The U.S. Virgin Islands Are in a Catastrophic Recession

St. Thomas, U.S. Virgin Islands.

Creative Commons photo by Juanpdp.

Here’s something you probably didn’t know: The U.S. Virgin Islands are experiencing a catastrophic recession.

According to data released yesterday by the Commerce Department’s Bureau of Economic Analysis, real GDP on the islands declined 13.2 percent in 2012 after falling 6.6 percent in 2011. That’s terrible.

But it also seems traceable to problems at just one company, the Hovensa oil refinery—a joint venture between Hess and the Venezuelan state oil company that refines Venezuelan crude. The global recession of 2008-09 took a hammer to oil consumption in rich countries, and even as U.S. output has surpassed its pre-crisis peak, U.S. oil consumption still hasn’t. And while demand growth has shifted to the developing world, developing countries have also built new modern refineries. That led Hovensa to pile up $1.3 billion in losses over the course of 2009-11 before shutting down in 2012. The refinery was the largest private employer on the island, so its shutdown—paired with an associated decline in governmnet spending as refinery-related tax revenue fell—has driven the Virgin Islands into their funk.

Not coincidentally, the unemployment rate has soared:

This is probably a good example of how structural factors and nominal factors intersect. The fact that the territory’s single largest company and export industry collapsed in the face of changing market conditions is a classic case of a “real” shock. When something like that happens, people are bound to become poorer and living standards are going to decline. But why would that decline in living standards take the specific form of 13-plus percent of the labor force being unable to find any kind of work at all? Given the negative blow to Virgin Islands living standards wouldn’t it make sense for the newly impoverished islanders to work more rather than less?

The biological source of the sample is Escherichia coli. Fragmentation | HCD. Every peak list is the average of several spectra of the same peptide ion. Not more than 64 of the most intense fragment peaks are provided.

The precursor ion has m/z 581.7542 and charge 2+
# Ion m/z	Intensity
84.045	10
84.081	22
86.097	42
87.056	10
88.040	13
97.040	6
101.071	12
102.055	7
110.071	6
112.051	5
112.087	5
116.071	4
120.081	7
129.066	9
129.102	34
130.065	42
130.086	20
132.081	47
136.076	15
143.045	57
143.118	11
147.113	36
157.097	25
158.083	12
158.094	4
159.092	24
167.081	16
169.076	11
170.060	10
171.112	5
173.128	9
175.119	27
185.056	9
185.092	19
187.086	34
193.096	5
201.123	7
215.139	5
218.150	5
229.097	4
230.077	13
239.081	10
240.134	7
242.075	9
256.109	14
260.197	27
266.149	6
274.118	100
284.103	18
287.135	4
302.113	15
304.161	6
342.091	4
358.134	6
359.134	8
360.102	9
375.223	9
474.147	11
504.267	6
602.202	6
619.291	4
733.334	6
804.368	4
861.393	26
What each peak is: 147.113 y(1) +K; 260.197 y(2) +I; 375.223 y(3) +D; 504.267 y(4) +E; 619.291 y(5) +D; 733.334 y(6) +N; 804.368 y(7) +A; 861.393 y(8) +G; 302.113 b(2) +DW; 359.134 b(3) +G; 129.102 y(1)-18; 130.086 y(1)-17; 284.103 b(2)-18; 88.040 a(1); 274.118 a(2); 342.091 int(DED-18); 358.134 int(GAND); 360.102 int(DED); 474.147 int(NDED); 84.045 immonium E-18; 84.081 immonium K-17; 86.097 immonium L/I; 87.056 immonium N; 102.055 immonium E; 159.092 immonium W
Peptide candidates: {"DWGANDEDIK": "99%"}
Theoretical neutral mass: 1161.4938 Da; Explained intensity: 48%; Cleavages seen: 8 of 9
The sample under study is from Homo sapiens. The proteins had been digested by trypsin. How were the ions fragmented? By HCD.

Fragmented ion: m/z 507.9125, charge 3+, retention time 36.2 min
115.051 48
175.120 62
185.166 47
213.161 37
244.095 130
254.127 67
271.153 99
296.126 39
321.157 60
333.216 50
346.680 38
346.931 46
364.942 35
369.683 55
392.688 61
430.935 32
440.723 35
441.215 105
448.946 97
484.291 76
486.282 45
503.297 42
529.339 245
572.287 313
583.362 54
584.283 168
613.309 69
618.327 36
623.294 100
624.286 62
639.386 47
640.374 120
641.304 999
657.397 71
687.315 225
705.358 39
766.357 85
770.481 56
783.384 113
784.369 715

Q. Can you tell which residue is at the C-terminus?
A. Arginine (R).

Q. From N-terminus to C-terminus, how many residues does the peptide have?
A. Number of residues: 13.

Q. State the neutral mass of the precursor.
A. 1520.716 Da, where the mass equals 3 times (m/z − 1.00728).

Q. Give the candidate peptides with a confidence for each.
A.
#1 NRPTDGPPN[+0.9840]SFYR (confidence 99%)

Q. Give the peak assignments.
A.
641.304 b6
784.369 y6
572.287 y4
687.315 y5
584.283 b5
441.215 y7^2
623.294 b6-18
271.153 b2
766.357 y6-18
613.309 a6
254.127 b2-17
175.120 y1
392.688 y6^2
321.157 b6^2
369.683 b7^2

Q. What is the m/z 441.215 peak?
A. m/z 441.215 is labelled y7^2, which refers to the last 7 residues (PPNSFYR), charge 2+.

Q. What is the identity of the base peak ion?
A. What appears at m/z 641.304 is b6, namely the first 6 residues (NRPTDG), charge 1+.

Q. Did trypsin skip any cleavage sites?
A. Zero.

Well, if a refinery had shut down on a fully independent island nation that might be what would have happened. The value of the local currency would have collapsed, hammering real incomes across the board. On the other hand, you’d see an influx of bargain-hungry tourists and a surge in construction activity as anyone with offshore financial assets could suddenly hire local labor for cheap. But as the name suggests, the U.S. Virgin Islands is part of the United States and has to ride on macroeconomic stabilization policies that are not designed to help the island adjust to these kind of shocks. That’s great for any islanders who have safe jobs (working for the local government, say) with dollar-denominated salaries but it ensures that the blow of a closing refinery will create mass unemployment and not “just” falling incomes.

Meanwhile, the refinery that started it all is now being used as an oil storage facility and its possible sale to a new owner is being delayed by disputes with the local authorities.